Five Amazing Women In Space
Peggy Whitson on the ISS. Credit: NASA

Five Amazing Women In Space

25/10/2017Written by Elspeth Lewis

The stories of the many women in history who have deepened our understanding of the universe.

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Star cluster NGC 7380, discovered by Caroline Herschel. Credit: NASA
Hypatia. Credit: Elbert Hubbard, 1908

The announcement of the first female Doctor Who triggered much debate, with a small but vocal minority even questioning the place for women in space at all.

But in real life, women have long played a very active, although sometimes overlooked, role in space science and space travel.

Female astronomers can be dated back to the ancient times. The two most prominent of these ancient astronomers were Aglaonice (2nd or 1st century BCE) and Hypatia (370CE-415CE).

Aglaonice was a Greek expert on the Moon who founded a school of astronomy for women that lasted 200 years, and Hypatia was a respected Egyptian academic at Alexandria’s university who lectured in mathematics and astronomy, previously a male-only occupation. In their time, they were both well-known astronomers and teachers of astronomy, which was very unusual for women.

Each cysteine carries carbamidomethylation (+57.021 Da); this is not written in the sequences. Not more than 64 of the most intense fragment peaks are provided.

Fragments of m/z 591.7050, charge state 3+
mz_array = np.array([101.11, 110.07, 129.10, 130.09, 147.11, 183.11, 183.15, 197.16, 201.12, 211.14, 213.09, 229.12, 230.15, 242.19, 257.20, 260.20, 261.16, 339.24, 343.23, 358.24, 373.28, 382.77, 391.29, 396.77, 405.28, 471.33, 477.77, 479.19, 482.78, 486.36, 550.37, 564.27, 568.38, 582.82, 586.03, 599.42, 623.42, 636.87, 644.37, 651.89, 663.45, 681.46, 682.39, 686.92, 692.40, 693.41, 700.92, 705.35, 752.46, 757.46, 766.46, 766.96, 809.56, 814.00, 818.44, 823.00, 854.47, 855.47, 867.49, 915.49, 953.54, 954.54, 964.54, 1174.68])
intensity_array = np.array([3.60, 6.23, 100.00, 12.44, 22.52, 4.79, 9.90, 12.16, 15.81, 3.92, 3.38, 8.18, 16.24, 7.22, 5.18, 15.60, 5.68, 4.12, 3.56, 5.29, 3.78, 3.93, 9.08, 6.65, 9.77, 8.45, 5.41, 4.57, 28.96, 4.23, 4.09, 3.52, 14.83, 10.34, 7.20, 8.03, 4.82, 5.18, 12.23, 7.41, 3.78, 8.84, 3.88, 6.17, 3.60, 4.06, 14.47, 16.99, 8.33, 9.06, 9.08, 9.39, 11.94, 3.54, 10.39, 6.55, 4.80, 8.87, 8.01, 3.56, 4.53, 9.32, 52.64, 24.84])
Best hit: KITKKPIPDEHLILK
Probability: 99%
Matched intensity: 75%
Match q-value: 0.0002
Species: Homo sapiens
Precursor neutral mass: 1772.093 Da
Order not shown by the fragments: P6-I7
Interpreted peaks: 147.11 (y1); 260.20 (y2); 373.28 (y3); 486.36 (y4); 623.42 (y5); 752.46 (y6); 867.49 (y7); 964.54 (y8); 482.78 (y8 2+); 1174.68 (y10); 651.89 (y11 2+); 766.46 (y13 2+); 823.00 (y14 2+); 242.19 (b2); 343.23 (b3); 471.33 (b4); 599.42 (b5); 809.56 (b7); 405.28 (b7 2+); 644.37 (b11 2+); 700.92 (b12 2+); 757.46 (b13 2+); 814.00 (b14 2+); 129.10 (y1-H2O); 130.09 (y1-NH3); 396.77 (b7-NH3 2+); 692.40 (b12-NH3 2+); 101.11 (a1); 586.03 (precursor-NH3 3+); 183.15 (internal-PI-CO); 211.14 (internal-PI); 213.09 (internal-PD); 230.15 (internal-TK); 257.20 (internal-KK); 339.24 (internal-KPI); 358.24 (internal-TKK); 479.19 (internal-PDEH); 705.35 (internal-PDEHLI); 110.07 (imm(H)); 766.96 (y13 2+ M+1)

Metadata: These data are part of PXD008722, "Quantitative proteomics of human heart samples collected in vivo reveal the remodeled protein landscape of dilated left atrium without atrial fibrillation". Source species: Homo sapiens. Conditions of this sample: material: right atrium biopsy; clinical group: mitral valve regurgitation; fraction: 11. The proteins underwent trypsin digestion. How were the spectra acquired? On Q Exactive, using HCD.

In more recent history, there have been countless women who have followed in their footsteps to work as astronomers, as well as 60 female astronauts to date who have travelled into space.

We highlight just five of these amazing astronomers and astronauts here, but this blog is dedicated to the many more women throughout history who have deepened our understanding of the universe.

Caroline Herschel - comet hunter

Caroline Herschel - comet hunter
Caroline Herschel. Credit: Public domain

Caroline Herschel (1750 – 1848) was a German astronomer who created extensive catalogues of the night sky and became the first woman to discover a comet.

She was born as the younger sister of William Herschel, the discoverer of Uranus. She helped William in his observations, but she was also an astronomer in her own right, using her telescope to discover nebulae and comets. Caroline discovered eight comets within her lifetime, becoming the first woman to discover any. Following a move to England, William became the court astronomer of King George III, and Caroline was eventually employed as an astronomer and assistant to William, thus making her the first recorded woman ever to be paid for scientific work.